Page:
The sixth point of Calvinism ) is, “double predestination.” It is simply the other side to predestination, that just as God sovereignly chooses those whom He will save, in the same way he chooses those whom He will not save. There are some Calvinists who reject this idea, saying that God chooses His elect while everyone else makes their own choice to be condemned. A six-point Calvinist though, believes that God chooses some for salvation and some for perdition and that He does so not on the basis that some people are better or worse than others, but simply through His sovereign choice.
Just for clarification, and for economy of words, when I refer to “Calvinists”, I mean “5 (or 6)-point” Calvinists. And I don’t use the term in a disparaging way at all. I consider myself a Calvinist, even though I don’t subscribe fully to all five (or six) points as traditionally defined. I consider myself a three point Calvinist, or to be more specific, a “consonant” Calvinist. That is, I accept the “T”, the “L” and the “P” of the acrostic, (and even some of those with some qualification) but not fully the “U” or the “I”, at least not in the same way that most people who describe themselves as Calvinists would interpret them. In fact, I do believe in both ‘vowels’, but I just understand them differently. So I am, in effect, somewhat more than a “three-pointer”. I like to say I am a ‘pi’ (3.141592….) Calvinist.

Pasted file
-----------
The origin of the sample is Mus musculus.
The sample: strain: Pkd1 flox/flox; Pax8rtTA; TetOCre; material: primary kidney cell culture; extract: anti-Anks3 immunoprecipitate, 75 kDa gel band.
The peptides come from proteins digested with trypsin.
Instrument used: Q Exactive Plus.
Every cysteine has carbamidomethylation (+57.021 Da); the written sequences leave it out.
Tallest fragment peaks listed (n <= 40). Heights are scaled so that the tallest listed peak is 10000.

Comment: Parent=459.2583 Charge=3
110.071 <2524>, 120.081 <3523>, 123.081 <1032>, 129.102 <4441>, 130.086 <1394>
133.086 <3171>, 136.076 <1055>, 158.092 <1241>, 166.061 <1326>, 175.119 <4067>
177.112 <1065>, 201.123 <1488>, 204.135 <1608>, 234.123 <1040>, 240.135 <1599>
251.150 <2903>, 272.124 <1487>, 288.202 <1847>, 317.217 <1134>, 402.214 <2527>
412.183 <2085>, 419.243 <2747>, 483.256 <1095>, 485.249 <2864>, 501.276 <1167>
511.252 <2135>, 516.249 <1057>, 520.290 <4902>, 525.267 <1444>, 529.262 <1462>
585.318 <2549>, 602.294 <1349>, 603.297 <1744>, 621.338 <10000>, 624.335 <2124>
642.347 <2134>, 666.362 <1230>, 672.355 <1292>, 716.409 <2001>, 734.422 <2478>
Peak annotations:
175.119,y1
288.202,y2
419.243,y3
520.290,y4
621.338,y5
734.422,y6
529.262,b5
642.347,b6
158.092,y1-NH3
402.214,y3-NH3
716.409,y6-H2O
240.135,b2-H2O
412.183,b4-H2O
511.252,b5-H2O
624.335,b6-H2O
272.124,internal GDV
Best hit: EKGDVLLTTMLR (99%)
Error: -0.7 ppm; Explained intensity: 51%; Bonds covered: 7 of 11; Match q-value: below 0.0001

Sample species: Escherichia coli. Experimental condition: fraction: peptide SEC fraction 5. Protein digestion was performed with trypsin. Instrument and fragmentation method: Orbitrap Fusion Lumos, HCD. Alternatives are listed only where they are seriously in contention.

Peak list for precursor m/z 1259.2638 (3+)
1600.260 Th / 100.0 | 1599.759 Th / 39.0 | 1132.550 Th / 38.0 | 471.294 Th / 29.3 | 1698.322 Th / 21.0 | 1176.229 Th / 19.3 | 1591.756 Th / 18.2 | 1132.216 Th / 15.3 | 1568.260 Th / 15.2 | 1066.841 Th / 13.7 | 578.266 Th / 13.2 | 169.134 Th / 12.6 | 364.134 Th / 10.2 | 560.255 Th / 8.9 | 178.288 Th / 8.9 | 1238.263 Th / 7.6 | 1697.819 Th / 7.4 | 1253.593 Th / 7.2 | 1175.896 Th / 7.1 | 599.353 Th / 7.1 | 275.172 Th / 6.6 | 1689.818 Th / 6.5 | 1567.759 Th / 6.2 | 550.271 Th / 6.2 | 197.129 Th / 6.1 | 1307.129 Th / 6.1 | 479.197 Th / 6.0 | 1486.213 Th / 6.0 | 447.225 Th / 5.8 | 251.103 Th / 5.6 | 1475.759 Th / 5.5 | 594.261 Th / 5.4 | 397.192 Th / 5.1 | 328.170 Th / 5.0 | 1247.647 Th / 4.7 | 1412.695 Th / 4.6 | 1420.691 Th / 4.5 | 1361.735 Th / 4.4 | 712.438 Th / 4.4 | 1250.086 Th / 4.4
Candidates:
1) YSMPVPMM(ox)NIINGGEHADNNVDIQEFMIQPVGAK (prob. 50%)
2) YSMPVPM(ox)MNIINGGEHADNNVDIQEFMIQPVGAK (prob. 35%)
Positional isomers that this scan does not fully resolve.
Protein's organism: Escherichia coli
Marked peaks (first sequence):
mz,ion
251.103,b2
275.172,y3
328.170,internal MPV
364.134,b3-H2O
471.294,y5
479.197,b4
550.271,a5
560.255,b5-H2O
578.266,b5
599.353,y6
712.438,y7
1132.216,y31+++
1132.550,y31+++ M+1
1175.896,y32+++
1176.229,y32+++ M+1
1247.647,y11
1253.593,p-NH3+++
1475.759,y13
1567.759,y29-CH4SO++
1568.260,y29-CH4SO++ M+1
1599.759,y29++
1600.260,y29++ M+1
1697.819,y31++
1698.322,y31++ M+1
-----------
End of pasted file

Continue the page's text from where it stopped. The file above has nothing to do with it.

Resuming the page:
Before I present my thoughts, which I will begin in another post, I must first issue a disclaimer that my views do not represent those of the church or its denomination I presently attend, or necessarily any who attend there, although I believe my pastor has a reasonable idea where I stand.

Let me also say that, although I differ from many orthodox Christians in my views on this subject, I am no “liberal.” I base my views completely and solely in what I understand the Bible to say. I might say that there will be many who don’t agree with me, but I doubt that “many” even see this blog, so I use the term entirely as a figure of speech. But in short, in all discussion, the standard must be Scripture, and any of my views, or those of others, must be held up to it and scrutinized in its light. If I can be shown to be in error, I will gladly change my views.

Just letting you know what is coming.
Take Care